All across the banking world – from commercial loans to leases and real estate – credit is collapsing. Ambrose Evans-Pritchard writing for British newspaper The Telegraph:
Credit strategists are increasingly disturbed by a sudden and rare contraction of U.S. bank lending, fearing a synchronized slowdown in the U.S. and China this year that could catch euphoric markets badly off guard. Data from the U.S. Federal Reserve shows that the $2 trillion market for commercial and industrial loans peaked in December.
The sector has weakened abruptly as lenders tighten credit, especially for non-residential property. Over the last three months it has dropped at a rate of 5.4% on annual basis, a pace of decline not seen since December 2008.
C & I loans, y/y growth. Readers may recall that we recently showed this chart in “Libor Pains”, in which we discussed corporate debt. Actually, y/y commercial & industrial loan growth peaked in early 2015 already, not just “last December”… but lettuce not quibble (Pritchard likely meant to refer to total commercial bank credit, the growth rate of which reached an interim peak in late 2016 – shown further below). The point remains that credit growth is falling fast – click to enlarge.
If new loans aren’t made, the supply of credit money will contract. That’s the “doomsday device” embedded in our credit money system: It is subject to sharp and disastrous drawdowns in the money supply.
When loans are paid or written off, the outstanding credit (money) ceases to exist. This reduces the money supply and triggers corrections, recessions, or market crashes.
Real money doesn’t disappear in a credit contraction. But our fake “credit money” does. This makes the entire system vulnerable to the credit cycle. Credit increases. Then it decreases. And as credit money vanishes, the recession deepens… causing the credit market to tighten further and causing more money to disappear.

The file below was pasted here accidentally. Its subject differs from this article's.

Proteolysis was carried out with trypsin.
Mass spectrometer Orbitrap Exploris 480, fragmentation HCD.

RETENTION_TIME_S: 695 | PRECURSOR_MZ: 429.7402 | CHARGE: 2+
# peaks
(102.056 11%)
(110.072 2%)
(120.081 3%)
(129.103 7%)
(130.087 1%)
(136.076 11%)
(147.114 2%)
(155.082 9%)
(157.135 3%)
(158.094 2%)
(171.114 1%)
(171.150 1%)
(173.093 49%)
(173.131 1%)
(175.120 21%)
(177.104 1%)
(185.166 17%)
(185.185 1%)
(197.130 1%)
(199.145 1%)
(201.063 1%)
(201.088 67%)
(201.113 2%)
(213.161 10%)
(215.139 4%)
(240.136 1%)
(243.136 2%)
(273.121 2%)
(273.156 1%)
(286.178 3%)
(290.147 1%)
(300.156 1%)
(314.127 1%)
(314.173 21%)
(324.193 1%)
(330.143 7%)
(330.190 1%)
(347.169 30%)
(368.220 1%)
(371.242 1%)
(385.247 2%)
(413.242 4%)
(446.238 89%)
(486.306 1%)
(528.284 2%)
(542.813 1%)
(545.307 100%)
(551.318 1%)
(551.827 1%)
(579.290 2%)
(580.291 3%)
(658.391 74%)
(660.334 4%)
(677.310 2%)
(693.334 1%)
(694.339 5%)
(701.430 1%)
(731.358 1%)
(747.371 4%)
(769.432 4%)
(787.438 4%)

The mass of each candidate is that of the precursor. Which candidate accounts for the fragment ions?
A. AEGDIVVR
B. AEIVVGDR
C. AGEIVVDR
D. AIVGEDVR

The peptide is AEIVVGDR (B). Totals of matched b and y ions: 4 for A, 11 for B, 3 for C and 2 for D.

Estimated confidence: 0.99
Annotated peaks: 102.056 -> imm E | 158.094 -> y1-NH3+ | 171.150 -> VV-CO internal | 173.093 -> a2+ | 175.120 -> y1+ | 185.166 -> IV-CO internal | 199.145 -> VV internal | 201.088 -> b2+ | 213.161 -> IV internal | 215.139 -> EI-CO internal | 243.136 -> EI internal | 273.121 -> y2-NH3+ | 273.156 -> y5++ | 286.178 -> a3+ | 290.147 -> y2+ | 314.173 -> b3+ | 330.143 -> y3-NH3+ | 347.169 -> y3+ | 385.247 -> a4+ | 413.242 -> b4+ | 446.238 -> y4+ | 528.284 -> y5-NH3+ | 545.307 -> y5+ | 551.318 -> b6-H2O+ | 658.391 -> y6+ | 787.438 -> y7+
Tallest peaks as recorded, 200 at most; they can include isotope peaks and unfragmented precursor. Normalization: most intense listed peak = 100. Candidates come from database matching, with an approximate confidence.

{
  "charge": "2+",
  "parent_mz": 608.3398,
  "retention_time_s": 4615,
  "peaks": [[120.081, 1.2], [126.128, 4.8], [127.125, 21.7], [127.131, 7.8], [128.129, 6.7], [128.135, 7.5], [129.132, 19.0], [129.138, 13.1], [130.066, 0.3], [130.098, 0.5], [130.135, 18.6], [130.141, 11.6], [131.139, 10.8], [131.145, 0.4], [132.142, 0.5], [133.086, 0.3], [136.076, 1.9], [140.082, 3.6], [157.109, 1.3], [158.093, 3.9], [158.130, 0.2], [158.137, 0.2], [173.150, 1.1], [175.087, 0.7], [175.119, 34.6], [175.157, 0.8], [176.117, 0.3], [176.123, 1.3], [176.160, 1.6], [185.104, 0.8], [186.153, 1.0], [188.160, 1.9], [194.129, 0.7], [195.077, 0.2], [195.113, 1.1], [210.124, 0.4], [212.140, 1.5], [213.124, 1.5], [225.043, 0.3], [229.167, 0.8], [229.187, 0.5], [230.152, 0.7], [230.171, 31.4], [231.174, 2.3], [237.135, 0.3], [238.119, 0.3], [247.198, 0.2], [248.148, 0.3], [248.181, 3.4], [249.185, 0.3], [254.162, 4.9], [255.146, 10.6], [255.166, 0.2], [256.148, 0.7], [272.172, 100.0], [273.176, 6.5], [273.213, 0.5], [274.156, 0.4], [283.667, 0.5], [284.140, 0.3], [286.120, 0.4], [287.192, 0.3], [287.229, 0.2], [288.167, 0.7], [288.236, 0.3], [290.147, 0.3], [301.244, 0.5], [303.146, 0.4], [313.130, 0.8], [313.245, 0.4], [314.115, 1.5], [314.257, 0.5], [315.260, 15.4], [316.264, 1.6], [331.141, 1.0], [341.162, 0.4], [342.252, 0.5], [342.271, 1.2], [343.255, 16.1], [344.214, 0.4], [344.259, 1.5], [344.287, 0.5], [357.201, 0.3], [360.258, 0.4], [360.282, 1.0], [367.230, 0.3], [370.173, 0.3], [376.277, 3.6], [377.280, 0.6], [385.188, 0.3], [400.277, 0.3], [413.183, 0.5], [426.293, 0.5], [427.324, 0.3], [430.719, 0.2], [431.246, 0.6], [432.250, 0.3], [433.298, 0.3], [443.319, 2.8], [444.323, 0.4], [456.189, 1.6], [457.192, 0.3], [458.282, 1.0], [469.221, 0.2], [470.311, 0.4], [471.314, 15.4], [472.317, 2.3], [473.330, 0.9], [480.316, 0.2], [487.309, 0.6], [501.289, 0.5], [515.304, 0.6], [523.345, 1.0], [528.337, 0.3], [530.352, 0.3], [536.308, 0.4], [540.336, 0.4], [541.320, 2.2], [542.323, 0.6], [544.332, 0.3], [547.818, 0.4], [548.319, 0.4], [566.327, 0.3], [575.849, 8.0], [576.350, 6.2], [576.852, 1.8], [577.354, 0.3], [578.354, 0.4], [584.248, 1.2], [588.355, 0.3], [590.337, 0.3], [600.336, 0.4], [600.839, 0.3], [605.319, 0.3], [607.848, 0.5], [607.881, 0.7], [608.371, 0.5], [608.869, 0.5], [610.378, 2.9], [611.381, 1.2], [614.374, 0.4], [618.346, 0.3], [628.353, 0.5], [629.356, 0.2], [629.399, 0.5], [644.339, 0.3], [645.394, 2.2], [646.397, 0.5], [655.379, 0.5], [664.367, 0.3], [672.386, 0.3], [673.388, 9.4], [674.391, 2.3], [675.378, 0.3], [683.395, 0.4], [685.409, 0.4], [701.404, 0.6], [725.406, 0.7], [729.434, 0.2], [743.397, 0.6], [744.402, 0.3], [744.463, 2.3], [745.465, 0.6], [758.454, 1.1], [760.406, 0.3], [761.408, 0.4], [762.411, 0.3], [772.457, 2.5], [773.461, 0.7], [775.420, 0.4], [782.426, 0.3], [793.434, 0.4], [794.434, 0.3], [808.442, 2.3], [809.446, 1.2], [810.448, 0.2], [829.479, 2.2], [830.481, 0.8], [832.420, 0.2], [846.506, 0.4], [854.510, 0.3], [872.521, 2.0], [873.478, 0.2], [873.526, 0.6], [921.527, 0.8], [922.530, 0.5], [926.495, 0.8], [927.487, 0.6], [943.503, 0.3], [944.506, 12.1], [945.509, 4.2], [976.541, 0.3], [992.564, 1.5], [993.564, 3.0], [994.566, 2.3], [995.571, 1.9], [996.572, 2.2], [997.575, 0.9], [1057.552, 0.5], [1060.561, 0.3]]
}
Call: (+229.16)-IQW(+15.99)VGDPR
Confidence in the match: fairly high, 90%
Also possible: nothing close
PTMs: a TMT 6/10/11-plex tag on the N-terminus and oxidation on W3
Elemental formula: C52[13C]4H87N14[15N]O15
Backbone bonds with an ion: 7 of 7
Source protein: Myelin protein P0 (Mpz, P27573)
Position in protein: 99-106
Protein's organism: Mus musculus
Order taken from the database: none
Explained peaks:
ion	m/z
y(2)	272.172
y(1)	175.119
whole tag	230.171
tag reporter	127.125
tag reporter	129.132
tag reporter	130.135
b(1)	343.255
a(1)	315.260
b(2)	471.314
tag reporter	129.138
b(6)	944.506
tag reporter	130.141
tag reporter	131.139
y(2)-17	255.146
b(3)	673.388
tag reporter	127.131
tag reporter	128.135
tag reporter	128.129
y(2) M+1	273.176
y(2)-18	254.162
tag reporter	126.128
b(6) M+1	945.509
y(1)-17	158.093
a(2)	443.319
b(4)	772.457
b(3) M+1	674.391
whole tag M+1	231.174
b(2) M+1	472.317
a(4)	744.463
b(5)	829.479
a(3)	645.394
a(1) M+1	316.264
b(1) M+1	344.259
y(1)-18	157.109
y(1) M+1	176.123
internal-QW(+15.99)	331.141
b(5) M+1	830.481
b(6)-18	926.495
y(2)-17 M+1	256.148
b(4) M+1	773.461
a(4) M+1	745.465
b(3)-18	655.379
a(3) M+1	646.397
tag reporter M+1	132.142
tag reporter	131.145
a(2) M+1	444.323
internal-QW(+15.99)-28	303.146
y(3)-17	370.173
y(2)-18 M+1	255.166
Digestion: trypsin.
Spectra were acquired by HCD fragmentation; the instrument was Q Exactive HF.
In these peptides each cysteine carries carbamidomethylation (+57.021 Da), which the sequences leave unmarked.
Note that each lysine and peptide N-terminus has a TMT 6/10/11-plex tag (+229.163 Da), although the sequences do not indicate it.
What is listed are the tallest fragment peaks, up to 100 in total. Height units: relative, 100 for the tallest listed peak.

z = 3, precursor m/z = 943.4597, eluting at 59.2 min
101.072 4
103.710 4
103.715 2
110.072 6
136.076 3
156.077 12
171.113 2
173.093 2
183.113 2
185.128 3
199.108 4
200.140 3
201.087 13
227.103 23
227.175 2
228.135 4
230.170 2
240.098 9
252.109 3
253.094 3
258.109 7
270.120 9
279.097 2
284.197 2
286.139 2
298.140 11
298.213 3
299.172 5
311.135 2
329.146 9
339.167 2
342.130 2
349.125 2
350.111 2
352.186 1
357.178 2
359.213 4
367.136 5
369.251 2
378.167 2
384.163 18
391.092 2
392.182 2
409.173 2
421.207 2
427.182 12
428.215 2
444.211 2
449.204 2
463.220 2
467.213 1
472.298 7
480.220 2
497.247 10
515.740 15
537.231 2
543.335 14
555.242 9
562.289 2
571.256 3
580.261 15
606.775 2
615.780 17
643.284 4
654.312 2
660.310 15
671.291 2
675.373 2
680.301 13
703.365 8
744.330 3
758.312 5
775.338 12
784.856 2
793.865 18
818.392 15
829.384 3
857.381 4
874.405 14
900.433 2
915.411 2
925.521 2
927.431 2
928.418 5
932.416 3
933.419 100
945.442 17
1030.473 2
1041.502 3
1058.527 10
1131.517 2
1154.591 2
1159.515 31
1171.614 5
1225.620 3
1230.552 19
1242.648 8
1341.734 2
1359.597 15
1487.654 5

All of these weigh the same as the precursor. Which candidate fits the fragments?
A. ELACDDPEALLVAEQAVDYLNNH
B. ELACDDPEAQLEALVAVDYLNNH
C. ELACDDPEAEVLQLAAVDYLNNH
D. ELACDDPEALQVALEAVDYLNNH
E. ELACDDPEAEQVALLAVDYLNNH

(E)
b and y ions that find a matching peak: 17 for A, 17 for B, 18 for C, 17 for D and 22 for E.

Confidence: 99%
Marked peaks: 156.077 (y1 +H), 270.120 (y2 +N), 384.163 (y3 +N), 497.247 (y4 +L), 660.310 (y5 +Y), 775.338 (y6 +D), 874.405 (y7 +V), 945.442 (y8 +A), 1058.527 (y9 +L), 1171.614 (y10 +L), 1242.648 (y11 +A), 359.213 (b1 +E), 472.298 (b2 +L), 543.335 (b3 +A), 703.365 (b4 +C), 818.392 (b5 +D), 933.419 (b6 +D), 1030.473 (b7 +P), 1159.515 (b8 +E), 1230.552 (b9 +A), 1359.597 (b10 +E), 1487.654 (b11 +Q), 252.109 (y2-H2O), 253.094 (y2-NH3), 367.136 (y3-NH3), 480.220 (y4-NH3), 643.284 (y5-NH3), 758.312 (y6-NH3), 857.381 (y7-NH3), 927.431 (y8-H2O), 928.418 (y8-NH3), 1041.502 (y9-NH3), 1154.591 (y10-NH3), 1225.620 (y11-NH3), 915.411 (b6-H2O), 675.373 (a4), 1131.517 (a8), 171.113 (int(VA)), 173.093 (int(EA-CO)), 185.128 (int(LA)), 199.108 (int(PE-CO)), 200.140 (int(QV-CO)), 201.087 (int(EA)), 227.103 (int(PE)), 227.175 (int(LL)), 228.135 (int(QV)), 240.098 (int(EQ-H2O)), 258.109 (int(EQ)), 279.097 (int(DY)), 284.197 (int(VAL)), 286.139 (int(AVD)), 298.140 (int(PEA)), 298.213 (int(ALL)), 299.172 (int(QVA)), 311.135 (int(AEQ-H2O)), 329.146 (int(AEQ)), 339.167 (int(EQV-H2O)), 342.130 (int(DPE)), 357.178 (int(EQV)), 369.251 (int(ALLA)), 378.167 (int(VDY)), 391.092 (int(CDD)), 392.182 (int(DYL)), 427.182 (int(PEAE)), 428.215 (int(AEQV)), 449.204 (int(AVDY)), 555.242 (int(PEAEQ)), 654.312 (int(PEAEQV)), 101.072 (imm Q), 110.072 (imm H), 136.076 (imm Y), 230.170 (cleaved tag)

That’s why a credit contraction is so dangerous in today’s world. With more than $200 trillion in outstanding debt, even a soft contraction could lead to a worldwide depression.
That’s why the Fed will not risk jacking up interest rates too far, too fast. Instead, it will follow inflation, and then do an immediate about-face when the credit cycle turns around.
A dear reader helpfully suggested that we put together a “Doom Index” – with indicators of an approaching bust. Our research team in Delray Beach, Florida, is working on it.
In the meantime, as to the doom indicator highlighted above, namely the flow of credit: This is an economy that depends on bank lending. If it slows, so does the economy. And credit growth is falling at a rate not seen since 2008.
Bank credit growth at all commercial banks has begun to decline sharply from an interim peak in September 2016. It should be noted that the current decline in the growth rate is taking place against a very different backdrop compared to the last one between late 2012 and late 2013 – which occurred concurrently with QE3 debt monetization running at full blast ($80 billion in asset purchases per month). Consequently money supply growth remained brisk on the latter occasion, while this time, it is slowing down hard, hand in hand with the decrease in bank credit expansion – click to enlarge.